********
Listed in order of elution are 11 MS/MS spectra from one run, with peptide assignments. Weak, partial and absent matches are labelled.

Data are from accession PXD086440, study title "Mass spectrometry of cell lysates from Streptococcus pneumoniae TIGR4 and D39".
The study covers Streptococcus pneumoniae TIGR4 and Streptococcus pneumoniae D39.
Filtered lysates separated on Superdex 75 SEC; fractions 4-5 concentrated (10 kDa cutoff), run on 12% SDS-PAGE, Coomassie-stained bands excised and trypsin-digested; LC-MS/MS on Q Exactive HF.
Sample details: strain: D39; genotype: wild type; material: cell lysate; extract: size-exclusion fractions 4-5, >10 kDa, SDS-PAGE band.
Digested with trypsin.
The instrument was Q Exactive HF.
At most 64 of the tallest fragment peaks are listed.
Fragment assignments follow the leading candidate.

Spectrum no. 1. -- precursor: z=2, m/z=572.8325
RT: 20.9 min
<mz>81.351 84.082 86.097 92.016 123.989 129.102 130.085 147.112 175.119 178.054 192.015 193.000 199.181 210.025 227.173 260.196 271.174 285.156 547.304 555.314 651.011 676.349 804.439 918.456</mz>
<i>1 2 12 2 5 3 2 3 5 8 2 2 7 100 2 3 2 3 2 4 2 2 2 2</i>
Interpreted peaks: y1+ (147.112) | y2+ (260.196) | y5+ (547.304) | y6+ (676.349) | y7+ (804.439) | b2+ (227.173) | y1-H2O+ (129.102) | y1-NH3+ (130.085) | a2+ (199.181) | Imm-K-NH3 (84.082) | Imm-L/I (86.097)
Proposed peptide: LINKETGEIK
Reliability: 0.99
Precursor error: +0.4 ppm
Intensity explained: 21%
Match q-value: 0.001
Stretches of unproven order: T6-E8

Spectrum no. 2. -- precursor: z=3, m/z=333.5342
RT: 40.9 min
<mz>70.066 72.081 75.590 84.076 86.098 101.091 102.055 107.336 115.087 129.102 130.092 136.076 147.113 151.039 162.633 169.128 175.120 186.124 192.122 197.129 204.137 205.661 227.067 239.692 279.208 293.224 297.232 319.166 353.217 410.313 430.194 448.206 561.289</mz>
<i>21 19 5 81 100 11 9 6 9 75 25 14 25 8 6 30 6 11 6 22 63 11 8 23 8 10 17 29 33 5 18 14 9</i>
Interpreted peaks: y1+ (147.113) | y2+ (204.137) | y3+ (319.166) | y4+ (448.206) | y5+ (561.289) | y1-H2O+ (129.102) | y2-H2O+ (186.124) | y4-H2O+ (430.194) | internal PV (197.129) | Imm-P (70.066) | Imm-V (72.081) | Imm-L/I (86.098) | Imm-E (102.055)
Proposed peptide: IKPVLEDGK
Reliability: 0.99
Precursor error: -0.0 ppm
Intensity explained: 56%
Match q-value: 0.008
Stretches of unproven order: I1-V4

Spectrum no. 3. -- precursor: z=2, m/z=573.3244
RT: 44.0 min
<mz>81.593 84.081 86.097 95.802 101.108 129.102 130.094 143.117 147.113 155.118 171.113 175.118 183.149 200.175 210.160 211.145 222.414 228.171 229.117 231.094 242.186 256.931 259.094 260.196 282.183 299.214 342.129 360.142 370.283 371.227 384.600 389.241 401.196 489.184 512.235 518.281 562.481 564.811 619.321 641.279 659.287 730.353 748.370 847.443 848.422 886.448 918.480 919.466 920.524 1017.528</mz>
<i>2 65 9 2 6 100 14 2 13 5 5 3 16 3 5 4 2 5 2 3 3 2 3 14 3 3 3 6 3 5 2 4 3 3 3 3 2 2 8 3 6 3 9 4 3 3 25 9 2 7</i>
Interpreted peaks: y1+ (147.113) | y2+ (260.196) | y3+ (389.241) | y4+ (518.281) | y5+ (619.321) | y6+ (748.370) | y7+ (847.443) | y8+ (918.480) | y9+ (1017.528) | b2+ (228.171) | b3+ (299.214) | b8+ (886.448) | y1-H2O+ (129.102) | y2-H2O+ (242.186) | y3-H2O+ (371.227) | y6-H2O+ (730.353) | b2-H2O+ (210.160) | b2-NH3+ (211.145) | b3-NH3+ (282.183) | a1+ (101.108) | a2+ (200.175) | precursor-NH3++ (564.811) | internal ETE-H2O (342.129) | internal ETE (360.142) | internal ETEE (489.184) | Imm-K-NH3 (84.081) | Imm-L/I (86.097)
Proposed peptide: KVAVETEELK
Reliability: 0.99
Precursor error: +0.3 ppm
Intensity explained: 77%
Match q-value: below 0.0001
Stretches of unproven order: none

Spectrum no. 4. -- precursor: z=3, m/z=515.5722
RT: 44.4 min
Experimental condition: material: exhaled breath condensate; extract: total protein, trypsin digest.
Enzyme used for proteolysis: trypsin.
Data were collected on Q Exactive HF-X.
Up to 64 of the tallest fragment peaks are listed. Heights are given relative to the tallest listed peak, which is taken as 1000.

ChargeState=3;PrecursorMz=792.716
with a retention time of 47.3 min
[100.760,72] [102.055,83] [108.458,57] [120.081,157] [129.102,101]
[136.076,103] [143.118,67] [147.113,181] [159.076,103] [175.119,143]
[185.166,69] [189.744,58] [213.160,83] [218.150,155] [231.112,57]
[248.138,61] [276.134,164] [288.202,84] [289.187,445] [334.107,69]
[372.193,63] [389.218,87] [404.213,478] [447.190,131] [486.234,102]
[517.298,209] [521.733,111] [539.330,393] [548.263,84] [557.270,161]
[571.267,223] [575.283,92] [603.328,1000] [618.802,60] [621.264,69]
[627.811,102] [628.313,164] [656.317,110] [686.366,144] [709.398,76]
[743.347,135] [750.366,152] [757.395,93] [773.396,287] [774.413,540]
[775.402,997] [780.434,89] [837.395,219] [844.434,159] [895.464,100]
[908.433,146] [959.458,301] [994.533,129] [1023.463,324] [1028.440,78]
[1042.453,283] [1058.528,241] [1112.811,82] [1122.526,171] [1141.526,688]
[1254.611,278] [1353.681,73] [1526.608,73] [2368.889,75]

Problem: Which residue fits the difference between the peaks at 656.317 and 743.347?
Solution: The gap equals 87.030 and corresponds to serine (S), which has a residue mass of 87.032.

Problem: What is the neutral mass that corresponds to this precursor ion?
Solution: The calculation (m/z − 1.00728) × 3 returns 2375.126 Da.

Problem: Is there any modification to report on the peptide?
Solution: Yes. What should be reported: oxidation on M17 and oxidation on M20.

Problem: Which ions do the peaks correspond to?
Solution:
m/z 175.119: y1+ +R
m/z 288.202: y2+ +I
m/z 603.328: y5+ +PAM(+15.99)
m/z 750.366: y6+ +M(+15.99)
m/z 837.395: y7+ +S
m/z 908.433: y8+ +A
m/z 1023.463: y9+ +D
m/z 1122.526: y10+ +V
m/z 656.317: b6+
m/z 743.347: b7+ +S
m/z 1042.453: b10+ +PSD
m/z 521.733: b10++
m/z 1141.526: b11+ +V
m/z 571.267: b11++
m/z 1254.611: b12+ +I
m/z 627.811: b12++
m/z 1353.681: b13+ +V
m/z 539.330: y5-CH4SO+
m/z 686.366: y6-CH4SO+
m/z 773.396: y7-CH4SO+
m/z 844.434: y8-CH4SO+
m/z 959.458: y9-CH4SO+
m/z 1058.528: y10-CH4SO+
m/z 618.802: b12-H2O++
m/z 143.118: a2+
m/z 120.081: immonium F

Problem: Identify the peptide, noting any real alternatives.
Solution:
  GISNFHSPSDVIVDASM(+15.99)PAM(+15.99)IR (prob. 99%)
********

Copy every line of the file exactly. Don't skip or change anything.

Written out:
Listed in order of elution are 11 MS/MS spectra from one run, with peptide assignments. Weak, partial and absent matches are labelled.

Data are from accession PXD086440, study title "Mass spectrometry of cell lysates from Streptococcus pneumoniae TIGR4 and D39".
The study covers Streptococcus pneumoniae TIGR4 and Streptococcus pneumoniae D39.
Filtered lysates separated on Superdex 75 SEC; fractions 4-5 concentrated (10 kDa cutoff), run on 12% SDS-PAGE, Coomassie-stained bands excised and trypsin-digested; LC-MS/MS on Q Exactive HF.
Sample details: strain: D39; genotype: wild type; material: cell lysate; extract: size-exclusion fractions 4-5, >10 kDa, SDS-PAGE band.
Digested with trypsin.
The instrument was Q Exactive HF.
At most 64 of the tallest fragment peaks are listed.
Fragment assignments follow the leading candidate.

Spectrum no. 1. -- precursor: z=2, m/z=572.8325
RT: 20.9 min
<mz>81.351 84.082 86.097 92.016 123.989 129.102 130.085 147.112 175.119 178.054 192.015 193.000 199.181 210.025 227.173 260.196 271.174 285.156 547.304 555.314 651.011 676.349 804.439 918.456</mz>
<i>1 2 12 2 5 3 2 3 5 8 2 2 7 100 2 3 2 3 2 4 2 2 2 2</i>
Interpreted peaks: y1+ (147.112) | y2+ (260.196) | y5+ (547.304) | y6+ (676.349) | y7+ (804.439) | b2+ (227.173) | y1-H2O+ (129.102) | y1-NH3+ (130.085) | a2+ (199.181) | Imm-K-NH3 (84.082) | Imm-L/I (86.097)
Proposed peptide: LINKETGEIK
Reliability: 0.99
Precursor error: +0.4 ppm
Intensity explained: 21%
Match q-value: 0.001
Stretches of unproven order: T6-E8

Spectrum no. 2. -- precursor: z=3, m/z=333.5342
RT: 40.9 min
<mz>70.066 72.081 75.590 84.076 86.098 101.091 102.055 107.336 115.087 129.102 130.092 136.076 147.113 151.039 162.633 169.128 175.120 186.124 192.122 197.129 204.137 205.661 227.067 239.692 279.208 293.224 297.232 319.166 353.217 410.313 430.194 448.206 561.289</mz>
<i>21 19 5 81 100 11 9 6 9 75 25 14 25 8 6 30 6 11 6 22 63 11 8 23 8 10 17 29 33 5 18 14 9</i>
Interpreted peaks: y1+ (147.113) | y2+ (204.137) | y3+ (319.166) | y4+ (448.206) | y5+ (561.289) | y1-H2O+ (129.102) | y2-H2O+ (186.124) | y4-H2O+ (430.194) | internal PV (197.129) | Imm-P (70.066) | Imm-V (72.081) | Imm-L/I (86.098) | Imm-E (102.055)
Proposed peptide: IKPVLEDGK
Reliability: 0.99
Precursor error: -0.0 ppm
Intensity explained: 56%
Match q-value: 0.008
Stretches of unproven order: I1-V4

Spectrum no. 3. -- precursor: z=2, m/z=573.3244
RT: 44.0 min
<mz>81.593 84.081 86.097 95.802 101.108 129.102 130.094 143.117 147.113 155.118 171.113 175.118 183.149 200.175 210.160 211.145 222.414 228.171 229.117 231.094 242.186 256.931 259.094 260.196 282.183 299.214 342.129 360.142 370.283 371.227 384.600 389.241 401.196 489.184 512.235 518.281 562.481 564.811 619.321 641.279 659.287 730.353 748.370 847.443 848.422 886.448 918.480 919.466 920.524 1017.528</mz>
<i>2 65 9 2 6 100 14 2 13 5 5 3 16 3 5 4 2 5 2 3 3 2 3 14 3 3 3 6 3 5 2 4 3 3 3 3 2 2 8 3 6 3 9 4 3 3 25 9 2 7</i>
Interpreted peaks: y1+ (147.113) | y2+ (260.196) | y3+ (389.241) | y4+ (518.281) | y5+ (619.321) | y6+ (748.370) | y7+ (847.443) | y8+ (918.480) | y9+ (1017.528) | b2+ (228.171) | b3+ (299.214) | b8+ (886.448) | y1-H2O+ (129.102) | y2-H2O+ (242.186) | y3-H2O+ (371.227) | y6-H2O+ (730.353) | b2-H2O+ (210.160) | b2-NH3+ (211.145) | b3-NH3+ (282.183) | a1+ (101.108) | a2+ (200.175) | precursor-NH3++ (564.811) | internal ETE-H2O (342.129) | internal ETE (360.142) | internal ETEE (489.184) | Imm-K-NH3 (84.081) | Imm-L/I (86.097)
Proposed peptide: KVAVETEELK
Reliability: 0.99
Precursor error: +0.3 ppm
Intensity explained: 77%
Match q-value: below 0.0001
Stretches of unproven order: none

Spectrum no. 4. -- precursor: z=3, m/z=515.5722
RT: 44.4 min
Experimental condition: material: exhaled breath condensate; extract: total protein, trypsin digest.
Enzyme used for proteolysis: trypsin.
Data were collected on Q Exactive HF-X.
Up to 64 of the tallest fragment peaks are listed. Heights are given relative to the tallest listed peak, which is taken as 1000.

ChargeState=3;PrecursorMz=792.716
with a retention time of 47.3 min
[100.760,72] [102.055,83] [108.458,57] [120.081,157] [129.102,101]
[136.076,103] [143.118,67] [147.113,181] [159.076,103] [175.119,143]
[185.166,69] [189.744,58] [213.160,83] [218.150,155] [231.112,57]
[248.138,61] [276.134,164] [288.202,84] [289.187,445] [334.107,69]
[372.193,63] [389.218,87] [404.213,478] [447.190,131] [486.234,102]
[517.298,209] [521.733,111] [539.330,393] [548.263,84] [557.270,161]
[571.267,223] [575.283,92] [603.328,1000] [618.802,60] [621.264,69]
[627.811,102] [628.313,164] [656.317,110] [686.366,144] [709.398,76]
[743.347,135] [750.366,152] [757.395,93] [773.396,287] [774.413,540]
[775.402,997] [780.434,89] [837.395,219] [844.434,159] [895.464,100]
[908.433,146] [959.458,301] [994.533,129] [1023.463,324] [1028.440,78]
[1042.453,283] [1058.528,241] [1112.811,82] [1122.526,171] [1141.526,688]
[1254.611,278] [1353.681,73] [1526.608,73] [2368.889,75]

Problem: Which residue fits the difference between the peaks at 656.317 and 743.347?
Solution: The gap equals 87.030 and corresponds to serine (S), which has a residue mass of 87.032.

Problem: What is the neutral mass that corresponds to this precursor ion?
Solution: The calculation (m/z − 1.00728) × 3 returns 2375.126 Da.

Problem: Is there any modification to report on the peptide?
Solution: Yes. What should be reported: oxidation on M17 and oxidation on M20.

Problem: Which ions do the peaks correspond to?
Solution:
m/z 175.119: y1+ +R
m/z 288.202: y2+ +I
m/z 603.328: y5+ +PAM(+15.99)
m/z 750.366: y6+ +M(+15.99)
m/z 837.395: y7+ +S
m/z 908.433: y8+ +A
m/z 1023.463: y9+ +D
m/z 1122.526: y10+ +V
m/z 656.317: b6+
m/z 743.347: b7+ +S
m/z 1042.453: b10+ +PSD
m/z 521.733: b10++
m/z 1141.526: b11+ +V
m/z 571.267: b11++
m/z 1254.611: b12+ +I
m/z 627.811: b12++
m/z 1353.681: b13+ +V
m/z 539.330: y5-CH4SO+
m/z 686.366: y6-CH4SO+
m/z 773.396: y7-CH4SO+
m/z 844.434: y8-CH4SO+
m/z 959.458: y9-CH4SO+
m/z 1058.528: y10-CH4SO+
m/z 618.802: b12-H2O++
m/z 143.118: a2+
m/z 120.081: immonium F

Problem: Identify the peptide, noting any real alternatives.
Solution:
  GISNFHSPSDVIVDASM(+15.99)PAM(+15.99)IR (prob. 99%)